Purpose of the Study. To determine if measurement of exhaled nitric oxide (FeNO) adds to guideline-driven asthma management for patients with chronic asthma.
Study Population. A total of 110 patients (aged 12–75 years) with chronic asthma on inhaled corticosteroids (ICSs) for at least 6 months using stable doses for 6 weeks were initially evaluated. Exclusion criteria included ≥4 courses of oral prednisone in the previous 12 months, admission to the hospital because of asthma in the previous 6 months, ICU admission at any time in the past, or >10 pack-years (an average of 1 pack of cigarettes smoked per day for >10 years) of cigarette smoking.
Methods. This was a single-blind, placebo-controlled study. In phase 1 the ICS dose was adjusted on the basis of FeNO or guidelines-based algorithms. When the optimal dose was determined, patients were managed for 12 months.
Results. There were 46 patients in the FeNO group and 48 patients in the guideline group who completed the study. The final ICS dose for fluticasone was 370 μg/day (95% confidence interval [CI]: 263–477 μg) in the FeNO group and 641 μg/day (95% CI: 526–756 μg; P = .003) in the guideline group. The rate of exacerbations per patient per year was 0.49 (95% CI: 0.31–1.49) in the FeNO group, compared with 0.9 (95% CI: 0.31–1.49; P = .27) in the guideline group. There was no difference in the number, frequency, or time of first exacerbation between groups. There was no significant difference in nighttime awakenings, bronchodilator use, percent symptom-free days, or number of oral corticosteroid courses. There also was no difference in percent sputum eosinophils or pulmonary-function tests.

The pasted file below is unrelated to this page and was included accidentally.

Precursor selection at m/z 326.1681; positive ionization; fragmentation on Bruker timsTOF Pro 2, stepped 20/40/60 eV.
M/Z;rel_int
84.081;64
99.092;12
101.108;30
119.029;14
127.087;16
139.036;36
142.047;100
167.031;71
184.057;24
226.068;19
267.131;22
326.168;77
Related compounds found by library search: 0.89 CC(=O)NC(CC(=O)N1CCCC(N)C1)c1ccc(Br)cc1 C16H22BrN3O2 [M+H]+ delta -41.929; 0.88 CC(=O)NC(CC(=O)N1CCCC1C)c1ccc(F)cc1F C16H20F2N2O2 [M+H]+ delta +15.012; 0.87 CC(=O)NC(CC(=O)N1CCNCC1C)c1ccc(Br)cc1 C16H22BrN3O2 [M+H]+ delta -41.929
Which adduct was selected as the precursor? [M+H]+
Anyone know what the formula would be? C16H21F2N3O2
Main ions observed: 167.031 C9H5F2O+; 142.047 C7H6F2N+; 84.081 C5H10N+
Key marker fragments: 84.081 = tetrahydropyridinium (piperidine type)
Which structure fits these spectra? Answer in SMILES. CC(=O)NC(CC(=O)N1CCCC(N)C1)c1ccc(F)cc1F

Conclusions. With the use of FeNO, control of asthma can be obtained with a lower ICS dose.
Reviewer Comments. The values for FeNO differ from other studies because a flow rate of 250 mL/second was used instead of 50 mL/second. The control group had downward titration of dose on the basis of symptoms, which was achieved only in a minority of patients. This may have magnified the observed difference in the ICS dose. This and subsequent studies suggest that markers of airway inflammation are becoming accepted as important surrogate markers of asthma control.
- Copyright © 2006 by the American Academy of Pediatrics